Determined to find an actress with the same youthful, all-American appeal of Judy Garland and Lana Turner (in the Andy Hardy series), Warner cast the little known Joyce Reynolds as Janie, but wisely surrounded her with such beloved character actors as Edward Arnold, Alan Hale, Robert Benchley and Hattie McDaniel - the latter particularly exuberant during the production when, at 49, the veteran character actress announced she was pregnant (sadly, her condition would soon be revealed as a false pregnancy). Hardcore movie buffs should take special delight in the early appearances of B-Western icon Sunset Carson (as a sergeant), singer Andy Williams (with his brothers) providing entertainment at a party scene, and, very briefly, the original Mickey Mouse Club's host Jimmie Dodd. In addition, former screen child stars Jackie Moran and Ann Gillis were also tossed into the package while newcomer Robert Hutton was signed as Reynolds "true" romantic interest. Best of all, Michael Curtiz, one of Warner Brothers' most reliable directors, was tapped to helm the project and he had just recently completed Yankee Doodle Dandy (1942) and Casablanca (1942). He had also scored a hit with the aforementioned Four Daughters.
Under Curtiz's direction, Janie became one of Warner's biggest hits of 1944 (grossing nearly two million dollars domestically!), and earned an Oscar nomination for Best Editing (by Owen Marks); the award would go instead to the lavish Technicolor biography, Wilson). Pleased with Janie's success, Warner reassembled most of the cast for the inevitable follow-up, Janie Gets Married (1946), but replaced the engaging Reynolds with the studio's favorite all-American girl, Joan Leslie. The result paled next to its predecessor and Reynolds went on to appear in Wallflower (1948), a tired retread of the Janie formula (which also re-cast Edward Arnold and Robert Hutton in similar roles). The actress concluded her Warners tenure the following year with Always Together (once more opposite Hutton), appearing not as Janie, but as a character named Jane!
As is often the case in Hollywood, Paramount, searching for a similar property to Janie, optioned Dear Ruth(1947), another Broadway comedy, and made it into a film starring William Holden and Joan Caulfield. This dose of deja vu was further sweetened by the casting of Arnold in essentially the same role of the flustered father. It went through the roof, siring two sequels, and, presumably, much Warner wrath. It also proved to be too much for the author J.D. Salinger, who, in the final process of assembling his notes for what would become one of the most influential novels of the 20th century - Catcher in the Rye - sardonically eyed Ruth's marquee - vengefully jotting down the last names of its two leads.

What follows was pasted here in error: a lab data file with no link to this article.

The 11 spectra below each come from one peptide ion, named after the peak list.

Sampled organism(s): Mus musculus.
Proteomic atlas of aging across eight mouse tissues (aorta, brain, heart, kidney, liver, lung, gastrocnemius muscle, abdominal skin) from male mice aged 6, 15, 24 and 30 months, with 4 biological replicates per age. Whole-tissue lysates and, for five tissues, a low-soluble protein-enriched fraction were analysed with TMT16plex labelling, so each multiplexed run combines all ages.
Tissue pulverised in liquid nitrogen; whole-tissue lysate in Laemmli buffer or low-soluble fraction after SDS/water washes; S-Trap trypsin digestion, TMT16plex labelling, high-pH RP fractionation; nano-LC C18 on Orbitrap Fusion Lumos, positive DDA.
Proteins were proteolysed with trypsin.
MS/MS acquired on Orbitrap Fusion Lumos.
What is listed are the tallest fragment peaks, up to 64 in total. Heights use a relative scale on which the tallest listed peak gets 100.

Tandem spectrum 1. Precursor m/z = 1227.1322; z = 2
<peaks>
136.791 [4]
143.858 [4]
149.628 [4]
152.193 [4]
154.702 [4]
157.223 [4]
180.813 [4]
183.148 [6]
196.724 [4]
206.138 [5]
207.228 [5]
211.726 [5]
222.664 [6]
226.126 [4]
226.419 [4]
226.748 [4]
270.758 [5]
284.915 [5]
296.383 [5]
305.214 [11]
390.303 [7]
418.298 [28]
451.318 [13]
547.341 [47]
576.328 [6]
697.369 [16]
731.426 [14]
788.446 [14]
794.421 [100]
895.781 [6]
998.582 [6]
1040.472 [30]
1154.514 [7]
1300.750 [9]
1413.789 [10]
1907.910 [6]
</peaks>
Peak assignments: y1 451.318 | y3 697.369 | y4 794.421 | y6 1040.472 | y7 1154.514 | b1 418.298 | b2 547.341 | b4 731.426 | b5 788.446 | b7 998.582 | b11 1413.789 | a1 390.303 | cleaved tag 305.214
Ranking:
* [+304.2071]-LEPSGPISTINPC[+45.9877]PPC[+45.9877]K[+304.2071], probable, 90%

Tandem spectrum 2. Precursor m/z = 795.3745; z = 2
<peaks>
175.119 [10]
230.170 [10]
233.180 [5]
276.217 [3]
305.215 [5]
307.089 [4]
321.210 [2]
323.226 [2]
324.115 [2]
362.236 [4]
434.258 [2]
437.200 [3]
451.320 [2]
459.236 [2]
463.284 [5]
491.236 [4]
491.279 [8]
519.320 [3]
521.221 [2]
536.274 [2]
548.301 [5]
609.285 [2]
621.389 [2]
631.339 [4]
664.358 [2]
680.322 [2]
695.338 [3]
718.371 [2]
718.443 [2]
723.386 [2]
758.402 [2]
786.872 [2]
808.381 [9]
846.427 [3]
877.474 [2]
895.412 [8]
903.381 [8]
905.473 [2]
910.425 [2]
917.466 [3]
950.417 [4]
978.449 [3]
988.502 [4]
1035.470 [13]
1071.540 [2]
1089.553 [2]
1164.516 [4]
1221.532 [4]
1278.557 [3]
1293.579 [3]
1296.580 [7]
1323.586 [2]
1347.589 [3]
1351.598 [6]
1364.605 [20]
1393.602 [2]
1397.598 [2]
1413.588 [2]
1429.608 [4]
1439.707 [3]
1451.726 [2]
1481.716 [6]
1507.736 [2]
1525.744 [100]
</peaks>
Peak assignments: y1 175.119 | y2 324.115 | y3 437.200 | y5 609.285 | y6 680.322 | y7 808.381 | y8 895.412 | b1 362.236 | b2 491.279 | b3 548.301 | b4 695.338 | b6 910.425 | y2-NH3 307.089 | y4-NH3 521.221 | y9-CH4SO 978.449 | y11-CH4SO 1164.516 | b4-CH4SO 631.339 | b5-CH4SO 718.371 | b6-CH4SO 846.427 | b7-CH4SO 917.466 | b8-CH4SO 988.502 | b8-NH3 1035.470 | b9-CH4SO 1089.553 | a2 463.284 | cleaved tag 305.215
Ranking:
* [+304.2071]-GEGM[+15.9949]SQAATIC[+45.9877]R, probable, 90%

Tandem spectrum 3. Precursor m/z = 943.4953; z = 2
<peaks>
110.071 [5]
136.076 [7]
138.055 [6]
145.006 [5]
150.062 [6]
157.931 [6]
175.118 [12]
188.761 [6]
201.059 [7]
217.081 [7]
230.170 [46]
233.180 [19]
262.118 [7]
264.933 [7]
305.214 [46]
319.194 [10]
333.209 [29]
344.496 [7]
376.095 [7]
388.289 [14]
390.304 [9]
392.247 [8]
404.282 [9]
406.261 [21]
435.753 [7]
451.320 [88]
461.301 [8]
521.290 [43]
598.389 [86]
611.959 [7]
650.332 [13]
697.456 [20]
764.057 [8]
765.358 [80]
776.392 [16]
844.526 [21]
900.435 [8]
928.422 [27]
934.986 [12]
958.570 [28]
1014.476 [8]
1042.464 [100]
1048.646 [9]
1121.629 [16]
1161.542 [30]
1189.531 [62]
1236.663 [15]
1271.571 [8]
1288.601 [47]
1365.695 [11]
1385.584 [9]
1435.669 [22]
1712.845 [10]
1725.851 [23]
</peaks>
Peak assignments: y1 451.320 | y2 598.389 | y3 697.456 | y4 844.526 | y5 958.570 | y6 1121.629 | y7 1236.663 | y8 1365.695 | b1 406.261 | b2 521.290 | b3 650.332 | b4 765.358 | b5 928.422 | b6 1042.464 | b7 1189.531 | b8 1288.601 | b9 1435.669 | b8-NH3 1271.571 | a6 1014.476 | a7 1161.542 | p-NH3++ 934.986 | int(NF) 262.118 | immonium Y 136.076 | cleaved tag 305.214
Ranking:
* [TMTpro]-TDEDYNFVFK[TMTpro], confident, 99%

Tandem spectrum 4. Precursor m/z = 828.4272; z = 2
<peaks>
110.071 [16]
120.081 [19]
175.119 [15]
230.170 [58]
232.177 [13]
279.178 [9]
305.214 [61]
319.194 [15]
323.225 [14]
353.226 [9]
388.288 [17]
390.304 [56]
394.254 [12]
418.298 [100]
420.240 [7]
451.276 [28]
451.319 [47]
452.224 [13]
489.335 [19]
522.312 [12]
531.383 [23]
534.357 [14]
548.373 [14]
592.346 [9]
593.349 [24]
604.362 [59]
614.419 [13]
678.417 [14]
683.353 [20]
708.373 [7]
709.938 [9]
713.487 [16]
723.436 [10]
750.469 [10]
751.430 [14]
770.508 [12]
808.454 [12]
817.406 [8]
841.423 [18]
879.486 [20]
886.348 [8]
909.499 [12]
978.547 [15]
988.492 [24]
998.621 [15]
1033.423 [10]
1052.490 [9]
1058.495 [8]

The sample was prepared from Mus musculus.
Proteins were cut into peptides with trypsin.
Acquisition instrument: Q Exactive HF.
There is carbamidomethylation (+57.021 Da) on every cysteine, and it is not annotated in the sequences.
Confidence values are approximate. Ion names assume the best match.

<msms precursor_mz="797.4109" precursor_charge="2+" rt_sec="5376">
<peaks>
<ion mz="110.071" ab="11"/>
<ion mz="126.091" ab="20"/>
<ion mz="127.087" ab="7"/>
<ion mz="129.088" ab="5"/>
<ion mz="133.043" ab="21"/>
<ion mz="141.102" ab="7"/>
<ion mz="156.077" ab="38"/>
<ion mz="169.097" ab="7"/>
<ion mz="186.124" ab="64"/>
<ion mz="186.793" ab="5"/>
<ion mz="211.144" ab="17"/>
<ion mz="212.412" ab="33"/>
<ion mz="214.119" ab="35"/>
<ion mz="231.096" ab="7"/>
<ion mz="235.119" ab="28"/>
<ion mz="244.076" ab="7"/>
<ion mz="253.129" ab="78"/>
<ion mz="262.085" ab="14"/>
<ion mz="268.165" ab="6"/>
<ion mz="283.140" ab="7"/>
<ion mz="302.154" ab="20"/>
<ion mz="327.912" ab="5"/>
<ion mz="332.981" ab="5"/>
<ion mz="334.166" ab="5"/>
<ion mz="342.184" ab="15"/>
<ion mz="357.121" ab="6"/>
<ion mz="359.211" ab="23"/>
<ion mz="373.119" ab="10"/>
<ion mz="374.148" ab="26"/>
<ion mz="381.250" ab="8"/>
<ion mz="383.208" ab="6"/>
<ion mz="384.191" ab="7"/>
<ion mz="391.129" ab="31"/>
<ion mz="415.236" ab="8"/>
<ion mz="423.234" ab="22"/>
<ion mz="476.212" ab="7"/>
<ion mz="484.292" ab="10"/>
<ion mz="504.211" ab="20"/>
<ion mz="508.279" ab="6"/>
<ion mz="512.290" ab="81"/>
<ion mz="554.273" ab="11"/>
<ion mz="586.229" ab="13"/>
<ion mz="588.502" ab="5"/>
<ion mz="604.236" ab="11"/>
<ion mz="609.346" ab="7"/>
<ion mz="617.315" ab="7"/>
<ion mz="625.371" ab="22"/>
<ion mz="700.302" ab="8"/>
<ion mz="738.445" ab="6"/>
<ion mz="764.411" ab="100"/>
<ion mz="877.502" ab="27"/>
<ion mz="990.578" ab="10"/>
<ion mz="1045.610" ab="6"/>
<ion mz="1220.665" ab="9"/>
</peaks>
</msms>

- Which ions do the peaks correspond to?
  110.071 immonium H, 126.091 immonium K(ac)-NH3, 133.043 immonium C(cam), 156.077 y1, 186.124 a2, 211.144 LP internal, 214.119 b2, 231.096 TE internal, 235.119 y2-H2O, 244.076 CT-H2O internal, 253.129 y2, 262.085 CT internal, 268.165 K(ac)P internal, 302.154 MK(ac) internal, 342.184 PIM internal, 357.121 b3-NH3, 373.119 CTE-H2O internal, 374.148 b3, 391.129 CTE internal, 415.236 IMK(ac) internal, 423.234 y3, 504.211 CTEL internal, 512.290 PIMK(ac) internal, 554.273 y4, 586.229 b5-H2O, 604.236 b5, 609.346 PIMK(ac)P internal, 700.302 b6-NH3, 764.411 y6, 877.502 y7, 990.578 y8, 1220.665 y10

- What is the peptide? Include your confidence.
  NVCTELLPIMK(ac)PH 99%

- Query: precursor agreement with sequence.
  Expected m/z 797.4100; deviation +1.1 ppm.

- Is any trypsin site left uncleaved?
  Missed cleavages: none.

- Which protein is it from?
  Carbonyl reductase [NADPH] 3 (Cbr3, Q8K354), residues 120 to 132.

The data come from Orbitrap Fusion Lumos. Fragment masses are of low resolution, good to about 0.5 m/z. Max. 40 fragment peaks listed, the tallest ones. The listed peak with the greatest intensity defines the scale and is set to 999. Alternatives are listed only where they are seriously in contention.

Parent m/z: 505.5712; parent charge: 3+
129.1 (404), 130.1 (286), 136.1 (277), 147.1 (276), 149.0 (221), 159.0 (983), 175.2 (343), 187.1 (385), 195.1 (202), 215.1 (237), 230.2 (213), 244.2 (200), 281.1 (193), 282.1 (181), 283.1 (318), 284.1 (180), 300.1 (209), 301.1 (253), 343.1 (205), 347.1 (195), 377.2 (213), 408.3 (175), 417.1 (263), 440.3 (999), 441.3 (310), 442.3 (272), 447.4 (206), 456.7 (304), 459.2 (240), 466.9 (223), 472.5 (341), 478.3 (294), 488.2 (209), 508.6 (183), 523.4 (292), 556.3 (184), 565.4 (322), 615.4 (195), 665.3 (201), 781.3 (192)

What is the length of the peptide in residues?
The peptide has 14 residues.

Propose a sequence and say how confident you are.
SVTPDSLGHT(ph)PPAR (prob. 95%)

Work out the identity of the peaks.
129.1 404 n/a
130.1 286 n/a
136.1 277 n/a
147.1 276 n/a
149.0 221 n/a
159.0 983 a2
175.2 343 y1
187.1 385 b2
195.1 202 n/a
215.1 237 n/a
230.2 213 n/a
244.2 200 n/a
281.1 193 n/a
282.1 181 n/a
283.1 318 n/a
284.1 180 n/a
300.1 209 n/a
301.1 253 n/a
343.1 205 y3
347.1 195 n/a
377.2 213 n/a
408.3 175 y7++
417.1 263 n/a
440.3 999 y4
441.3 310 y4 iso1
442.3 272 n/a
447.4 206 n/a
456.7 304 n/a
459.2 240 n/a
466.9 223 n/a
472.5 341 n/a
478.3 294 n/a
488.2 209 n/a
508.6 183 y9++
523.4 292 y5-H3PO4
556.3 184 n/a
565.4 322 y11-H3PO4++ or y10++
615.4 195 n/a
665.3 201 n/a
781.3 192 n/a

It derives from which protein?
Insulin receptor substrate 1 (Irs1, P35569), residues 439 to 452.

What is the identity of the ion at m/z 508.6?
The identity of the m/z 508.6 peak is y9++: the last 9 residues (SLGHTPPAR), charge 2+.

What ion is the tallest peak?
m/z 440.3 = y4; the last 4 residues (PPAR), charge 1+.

Producer: Alex Gottlieb
Director: Michael Curtiz
Screenplay: Charles Hoffman, Agnes Christine Johnston
Based on the play by Josephine Bentham and Herschel V. Williams, Jr. Art Direction: Robert M. Haas
Cinematography: Carl Guthrie
Editing: Owen Marks
Music: Heinz Roemheld, Franz Waxman, Sammy Cahn, Lee David, Jule Styne
Cast: Joyce Reynolds (Janie Conway), Robert Hutton (Pvt. Dick Lawrence), Edward Arnold (Charles Conway), Ann Harding (Lucille Conway), Robert Benchley (John Van Brunt), Alan Hale (Reardon).
BW-103m. Closed captioning.
by Mel Neuhaus
Although Joyce Reynolds was "introduced" in her onscreen billing, this was not her film debut. Hollywood Reporter news items add the following information about the production: Columbia Pictures completely financed the stage play and received $40,000 of the $100,000 that Warner Bros. paid for the film rights. Cora Sue Collins was considered for the role of "Janie." Edward Arnold was borrowed from M-G-M and Robert Benchley was borrowed from Paramount for the project. Some scenes were shot on location at Malibu Lake, California. Owen Marks was nominated for an Academy Award for Best Editing. Janie was the first film in a proposed "Janie" series. After Joyce Reynolds married and temporarily retired from films, Warner Bros. dropped plans for the series. A Hollywood Reporter news item dated March 6, 1945 notes that the studio revived the idea due to popular demand and subsequently went on to produce one other film, Janie Gets Married with Joan Leslie (see below).